Understanding Nutrition Labels on Foods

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Some ingredients can make arthritis symptoms worse , like added sugar that can contribute to fatigue, or harmful fats and refined carbohydrates that can contribute to inflammation. Being overweight can also add pressure on the weight-bearing joints. Learn to understand nutrition labels to help you make healthy food choices and reduce your arthritis symptoms.

Nutrition facts on food packages and restaurant menus can help you make informed choices about what you eat. However, it is sometimes difficult to navigate.

In Canada, food labeling is mandatory on all packaged foods. The labels include a nutrition facts table and the list of ingredients. The Nutrition Facts table is intended to help you understand how many calories and nutrients a food has, compare similar foods, and look for or avoid foods that are high in a certain nutrient, such as fiber or saturated fat.

If you have arthritis, look for foods that are low in sugar, saturated and trans fats, unless otherwise directed by your healthcare team. Healthy fats, such as polyunsaturated and monounsaturated fats, can be good for you if eaten in moderation and come from sources such as fatty fish, nuts, seeds, avocados, olive and canola oil. Foods high in fiber and vitamins and minerals, such as vitamin D, are also good options.

1. Calories

Individual calorie needs vary depending on age, gender, level of physical activity, whether the person is pregnant or breastfeeding, and other factors. Calories come from carbohydrates, fats and proteins, and provide the energy we need to perform our daily activities. However, eating more calories than necessary on a regular basis can cause weight gain, while eating less than necessary can cause weight loss. Your doctor or dietitian can help you understand your daily caloric needs.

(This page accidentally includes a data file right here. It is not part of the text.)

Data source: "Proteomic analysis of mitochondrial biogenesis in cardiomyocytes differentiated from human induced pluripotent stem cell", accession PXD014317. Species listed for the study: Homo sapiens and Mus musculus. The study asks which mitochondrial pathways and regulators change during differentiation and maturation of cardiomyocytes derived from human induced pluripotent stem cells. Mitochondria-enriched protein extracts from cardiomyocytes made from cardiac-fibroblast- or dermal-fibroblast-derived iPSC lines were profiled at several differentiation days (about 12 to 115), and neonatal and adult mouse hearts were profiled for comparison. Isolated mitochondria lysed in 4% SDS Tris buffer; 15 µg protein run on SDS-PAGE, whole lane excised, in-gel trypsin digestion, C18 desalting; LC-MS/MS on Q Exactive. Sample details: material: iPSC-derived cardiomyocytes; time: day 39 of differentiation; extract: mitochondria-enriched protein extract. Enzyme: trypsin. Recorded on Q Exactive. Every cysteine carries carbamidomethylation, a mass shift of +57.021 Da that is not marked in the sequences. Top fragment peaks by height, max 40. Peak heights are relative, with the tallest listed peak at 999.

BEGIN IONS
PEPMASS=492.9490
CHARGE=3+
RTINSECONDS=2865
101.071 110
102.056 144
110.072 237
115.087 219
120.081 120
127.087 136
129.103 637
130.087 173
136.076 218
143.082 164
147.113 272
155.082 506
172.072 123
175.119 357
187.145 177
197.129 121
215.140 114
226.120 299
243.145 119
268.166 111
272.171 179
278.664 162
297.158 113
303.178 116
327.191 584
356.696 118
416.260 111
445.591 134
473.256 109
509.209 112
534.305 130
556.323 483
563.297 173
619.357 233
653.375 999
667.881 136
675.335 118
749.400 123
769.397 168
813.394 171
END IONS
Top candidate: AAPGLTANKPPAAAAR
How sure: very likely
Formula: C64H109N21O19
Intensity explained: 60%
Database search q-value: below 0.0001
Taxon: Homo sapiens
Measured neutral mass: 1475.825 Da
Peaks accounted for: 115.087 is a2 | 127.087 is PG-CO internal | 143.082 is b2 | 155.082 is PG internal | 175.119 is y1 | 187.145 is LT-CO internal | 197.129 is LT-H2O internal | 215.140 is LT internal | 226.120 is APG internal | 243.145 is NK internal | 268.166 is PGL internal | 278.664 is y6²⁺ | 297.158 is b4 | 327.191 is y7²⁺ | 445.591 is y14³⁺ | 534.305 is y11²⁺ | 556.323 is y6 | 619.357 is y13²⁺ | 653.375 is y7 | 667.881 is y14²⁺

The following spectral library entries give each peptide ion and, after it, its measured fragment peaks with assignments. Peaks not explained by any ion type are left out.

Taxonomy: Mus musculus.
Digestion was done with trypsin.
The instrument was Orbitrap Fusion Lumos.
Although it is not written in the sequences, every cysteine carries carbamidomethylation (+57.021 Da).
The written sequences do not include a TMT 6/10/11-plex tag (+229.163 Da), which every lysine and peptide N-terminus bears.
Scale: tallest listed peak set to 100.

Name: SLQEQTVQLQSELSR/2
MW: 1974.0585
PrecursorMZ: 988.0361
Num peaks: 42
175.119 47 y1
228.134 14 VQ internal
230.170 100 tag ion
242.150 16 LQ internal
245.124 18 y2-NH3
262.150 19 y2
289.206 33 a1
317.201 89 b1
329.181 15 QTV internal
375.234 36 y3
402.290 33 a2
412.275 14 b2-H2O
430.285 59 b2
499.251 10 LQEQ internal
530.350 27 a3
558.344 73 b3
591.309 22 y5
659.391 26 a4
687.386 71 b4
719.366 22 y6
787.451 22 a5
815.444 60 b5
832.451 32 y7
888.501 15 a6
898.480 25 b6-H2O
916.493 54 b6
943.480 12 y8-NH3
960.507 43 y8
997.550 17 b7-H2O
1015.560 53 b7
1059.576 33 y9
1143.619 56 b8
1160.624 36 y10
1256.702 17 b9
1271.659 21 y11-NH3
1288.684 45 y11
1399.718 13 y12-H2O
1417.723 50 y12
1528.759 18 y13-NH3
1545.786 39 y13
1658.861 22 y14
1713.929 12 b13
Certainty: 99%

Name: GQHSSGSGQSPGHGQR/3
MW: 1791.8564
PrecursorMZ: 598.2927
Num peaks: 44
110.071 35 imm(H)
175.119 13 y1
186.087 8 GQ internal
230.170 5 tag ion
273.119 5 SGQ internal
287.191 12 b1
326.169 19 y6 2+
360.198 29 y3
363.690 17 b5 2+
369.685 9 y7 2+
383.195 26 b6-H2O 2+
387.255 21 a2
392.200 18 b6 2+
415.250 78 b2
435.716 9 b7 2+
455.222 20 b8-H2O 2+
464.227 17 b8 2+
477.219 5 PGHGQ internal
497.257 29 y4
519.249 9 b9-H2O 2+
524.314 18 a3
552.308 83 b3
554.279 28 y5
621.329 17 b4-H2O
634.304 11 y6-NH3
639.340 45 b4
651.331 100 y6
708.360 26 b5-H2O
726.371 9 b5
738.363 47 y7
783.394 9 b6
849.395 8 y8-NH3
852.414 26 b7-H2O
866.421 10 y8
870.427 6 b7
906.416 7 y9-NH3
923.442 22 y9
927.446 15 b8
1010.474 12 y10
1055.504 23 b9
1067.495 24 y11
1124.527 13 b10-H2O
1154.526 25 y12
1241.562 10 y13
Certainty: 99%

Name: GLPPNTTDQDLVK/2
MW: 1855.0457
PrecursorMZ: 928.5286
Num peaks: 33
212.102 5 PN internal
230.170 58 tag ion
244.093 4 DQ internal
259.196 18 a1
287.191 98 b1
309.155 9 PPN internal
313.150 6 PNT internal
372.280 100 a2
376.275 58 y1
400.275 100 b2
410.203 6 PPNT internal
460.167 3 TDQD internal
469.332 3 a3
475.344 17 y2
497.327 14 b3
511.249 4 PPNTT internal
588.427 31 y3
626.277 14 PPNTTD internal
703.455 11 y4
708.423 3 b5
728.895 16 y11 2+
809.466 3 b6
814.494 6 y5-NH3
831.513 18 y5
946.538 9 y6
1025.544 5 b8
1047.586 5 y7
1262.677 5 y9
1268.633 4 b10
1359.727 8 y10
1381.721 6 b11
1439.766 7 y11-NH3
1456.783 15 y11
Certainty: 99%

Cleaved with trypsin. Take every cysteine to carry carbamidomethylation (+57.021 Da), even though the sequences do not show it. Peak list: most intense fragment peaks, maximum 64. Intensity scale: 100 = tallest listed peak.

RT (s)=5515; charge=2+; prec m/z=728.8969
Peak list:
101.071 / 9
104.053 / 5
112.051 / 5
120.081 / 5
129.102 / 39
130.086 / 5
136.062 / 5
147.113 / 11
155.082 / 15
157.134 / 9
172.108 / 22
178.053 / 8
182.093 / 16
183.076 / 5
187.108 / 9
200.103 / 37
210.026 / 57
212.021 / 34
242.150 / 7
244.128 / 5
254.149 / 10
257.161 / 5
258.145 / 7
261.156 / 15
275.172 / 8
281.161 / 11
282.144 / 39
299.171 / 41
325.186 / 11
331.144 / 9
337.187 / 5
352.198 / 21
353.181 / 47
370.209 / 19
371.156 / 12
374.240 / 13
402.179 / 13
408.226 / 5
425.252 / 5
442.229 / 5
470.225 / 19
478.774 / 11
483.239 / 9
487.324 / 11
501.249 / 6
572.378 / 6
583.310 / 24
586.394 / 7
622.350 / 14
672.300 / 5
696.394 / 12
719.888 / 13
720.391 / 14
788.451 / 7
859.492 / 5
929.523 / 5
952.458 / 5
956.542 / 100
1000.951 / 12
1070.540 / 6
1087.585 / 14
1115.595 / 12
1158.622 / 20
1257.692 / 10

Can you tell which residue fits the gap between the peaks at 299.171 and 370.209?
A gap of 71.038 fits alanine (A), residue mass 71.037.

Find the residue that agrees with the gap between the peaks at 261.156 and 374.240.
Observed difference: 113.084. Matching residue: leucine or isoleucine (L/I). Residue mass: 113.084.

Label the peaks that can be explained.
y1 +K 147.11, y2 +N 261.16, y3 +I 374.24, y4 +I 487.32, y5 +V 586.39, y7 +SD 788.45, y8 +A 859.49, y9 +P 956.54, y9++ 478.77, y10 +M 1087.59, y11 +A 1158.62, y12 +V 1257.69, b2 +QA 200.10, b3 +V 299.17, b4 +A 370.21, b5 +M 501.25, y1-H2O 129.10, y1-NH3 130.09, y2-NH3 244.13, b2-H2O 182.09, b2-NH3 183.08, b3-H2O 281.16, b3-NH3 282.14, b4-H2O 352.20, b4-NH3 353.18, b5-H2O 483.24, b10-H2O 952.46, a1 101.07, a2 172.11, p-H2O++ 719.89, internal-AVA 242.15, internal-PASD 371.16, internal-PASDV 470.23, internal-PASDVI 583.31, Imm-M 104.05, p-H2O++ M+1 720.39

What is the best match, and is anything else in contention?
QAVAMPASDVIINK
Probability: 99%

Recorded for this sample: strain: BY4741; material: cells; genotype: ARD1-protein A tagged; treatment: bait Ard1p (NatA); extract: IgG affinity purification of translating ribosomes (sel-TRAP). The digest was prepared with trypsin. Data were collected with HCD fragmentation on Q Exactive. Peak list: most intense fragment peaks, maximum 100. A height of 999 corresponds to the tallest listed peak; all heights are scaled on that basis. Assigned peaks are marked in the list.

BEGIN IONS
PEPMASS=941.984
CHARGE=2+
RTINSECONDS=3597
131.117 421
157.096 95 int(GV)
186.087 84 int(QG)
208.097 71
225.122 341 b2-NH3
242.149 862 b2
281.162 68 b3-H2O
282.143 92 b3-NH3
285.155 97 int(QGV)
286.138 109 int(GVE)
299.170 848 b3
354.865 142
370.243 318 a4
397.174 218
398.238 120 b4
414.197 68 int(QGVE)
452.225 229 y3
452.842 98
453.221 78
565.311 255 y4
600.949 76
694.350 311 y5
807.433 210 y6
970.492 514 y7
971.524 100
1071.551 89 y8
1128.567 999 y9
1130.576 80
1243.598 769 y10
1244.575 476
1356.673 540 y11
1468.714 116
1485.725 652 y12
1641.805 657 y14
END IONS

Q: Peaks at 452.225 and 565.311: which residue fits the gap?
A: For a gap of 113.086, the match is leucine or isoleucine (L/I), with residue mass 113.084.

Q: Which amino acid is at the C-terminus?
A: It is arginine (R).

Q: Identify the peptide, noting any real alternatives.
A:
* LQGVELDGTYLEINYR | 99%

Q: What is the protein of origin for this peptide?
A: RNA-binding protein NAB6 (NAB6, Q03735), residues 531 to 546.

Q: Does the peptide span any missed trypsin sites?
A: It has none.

2. Percent Daily Value

The % Daily Value (DV) tells you how much of each nutrient is in a given food, based on the maximum recommended amounts per day. A little is 5% or less, while a lot is 15% or more. This percentage is useful for comparing the nutritional values ​​of different packaged foods.

Nutrients like fiber, vitamins, and minerals like calcium and iron are important, so try to eat foods that are high in them.

Some healthy fats like those in olive oil, nuts, seeds, oily fish, and avocados may be good for you in limited amounts, but it’s important to limit your intake of saturated fats like those in butter, cheese, coconut oil and red meat, as well as trans fats such as those found in fried foods, shortening (food fat) or margarine.

3. Product Comparison

When comparing food products, it’s important to look at the size of each serving. What may seem like a healthy option may not be if the % DV is based on a very small serving. For example, at first glance, a can of soup containing 10% DV saturated fat and 12% DV sodium for a one-cup serving may seem like a better choice than another soup containing 15% DV saturated fat and 15% DV sodium for a two-cup serving.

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